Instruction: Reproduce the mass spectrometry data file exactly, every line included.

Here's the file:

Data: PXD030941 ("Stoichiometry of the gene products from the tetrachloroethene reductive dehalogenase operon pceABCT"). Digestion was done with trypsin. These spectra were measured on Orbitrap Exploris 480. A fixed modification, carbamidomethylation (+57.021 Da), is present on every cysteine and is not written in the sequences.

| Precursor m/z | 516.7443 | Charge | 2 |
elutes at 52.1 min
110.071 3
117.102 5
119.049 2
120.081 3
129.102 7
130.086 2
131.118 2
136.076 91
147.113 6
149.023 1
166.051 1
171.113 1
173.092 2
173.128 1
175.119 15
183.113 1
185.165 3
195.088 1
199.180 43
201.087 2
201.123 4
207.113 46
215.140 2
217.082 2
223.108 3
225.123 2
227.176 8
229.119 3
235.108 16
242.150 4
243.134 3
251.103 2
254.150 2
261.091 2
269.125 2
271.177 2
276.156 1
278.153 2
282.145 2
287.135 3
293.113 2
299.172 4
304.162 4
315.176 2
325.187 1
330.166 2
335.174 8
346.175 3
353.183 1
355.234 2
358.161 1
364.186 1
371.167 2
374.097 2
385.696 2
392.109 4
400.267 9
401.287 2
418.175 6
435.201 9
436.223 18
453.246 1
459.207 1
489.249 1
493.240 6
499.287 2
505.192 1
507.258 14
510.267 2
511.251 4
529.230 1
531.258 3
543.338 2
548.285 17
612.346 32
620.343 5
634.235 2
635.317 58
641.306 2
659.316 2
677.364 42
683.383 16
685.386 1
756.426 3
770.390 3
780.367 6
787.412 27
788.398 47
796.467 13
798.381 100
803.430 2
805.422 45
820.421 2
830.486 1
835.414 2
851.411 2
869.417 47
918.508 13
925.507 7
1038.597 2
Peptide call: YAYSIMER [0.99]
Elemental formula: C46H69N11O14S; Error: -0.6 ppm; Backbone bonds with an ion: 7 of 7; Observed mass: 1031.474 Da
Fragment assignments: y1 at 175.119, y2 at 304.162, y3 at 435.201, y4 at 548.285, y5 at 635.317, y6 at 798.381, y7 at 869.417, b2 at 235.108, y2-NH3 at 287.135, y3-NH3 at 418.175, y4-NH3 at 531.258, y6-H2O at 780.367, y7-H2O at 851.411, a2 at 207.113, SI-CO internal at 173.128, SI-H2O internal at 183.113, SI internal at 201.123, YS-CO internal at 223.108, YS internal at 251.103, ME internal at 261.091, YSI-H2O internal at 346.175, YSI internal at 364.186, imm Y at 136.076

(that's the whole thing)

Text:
Data: PXD030941 ("Stoichiometry of the gene products from the tetrachloroethene reductive dehalogenase operon pceABCT"). Digestion was done with trypsin. These spectra were measured on Orbitrap Exploris 480. A fixed modification, carbamidomethylation (+57.021 Da), is present on every cysteine and is not written in the sequences.

| Precursor m/z | 516.7443 | Charge | 2 |
elutes at 52.1 min
110.071 3
117.102 5
119.049 2
120.081 3
129.102 7
130.086 2
131.118 2
136.076 91
147.113 6
149.023 1
166.051 1
171.113 1
173.092 2
173.128 1
175.119 15
183.113 1
185.165 3
195.088 1
199.180 43
201.087 2
201.123 4
207.113 46
215.140 2
217.082 2
223.108 3
225.123 2
227.176 8
229.119 3
235.108 16
242.150 4
243.134 3
251.103 2
254.150 2
261.091 2
269.125 2
271.177 2
276.156 1
278.153 2
282.145 2
287.135 3
293.113 2
299.172 4
304.162 4
315.176 2
325.187 1
330.166 2
335.174 8
346.175 3
353.183 1
355.234 2
358.161 1
364.186 1
371.167 2
374.097 2
385.696 2
392.109 4
400.267 9
401.287 2
418.175 6
435.201 9
436.223 18
453.246 1
459.207 1
489.249 1
493.240 6
499.287 2
505.192 1
507.258 14
510.267 2
511.251 4
529.230 1
531.258 3
543.338 2
548.285 17
612.346 32
620.343 5
634.235 2
635.317 58
641.306 2
659.316 2
677.364 42
683.383 16
685.386 1
756.426 3
770.390 3
780.367 6
787.412 27
788.398 47
796.467 13
798.381 100
803.430 2
805.422 45
820.421 2
830.486 1
835.414 2
851.411 2
869.417 47
918.508 13
925.507 7
1038.597 2
Peptide call: YAYSIMER [0.99]
Elemental formula: C46H69N11O14S; Error: -0.6 ppm; Backbone bonds with an ion: 7 of 7; Observed mass: 1031.474 Da
Fragment assignments: y1 at 175.119, y2 at 304.162, y3 at 435.201, y4 at 548.285, y5 at 635.317, y6 at 798.381, y7 at 869.417, b2 at 235.108, y2-NH3 at 287.135, y3-NH3 at 418.175, y4-NH3 at 531.258, y6-H2O at 780.367, y7-H2O at 851.411, a2 at 207.113, SI-CO internal at 173.128, SI-H2O internal at 183.113, SI internal at 201.123, YS-CO internal at 223.108, YS internal at 251.103, ME internal at 261.091, YSI-H2O internal at 346.175, YSI internal at 364.186, imm Y at 136.076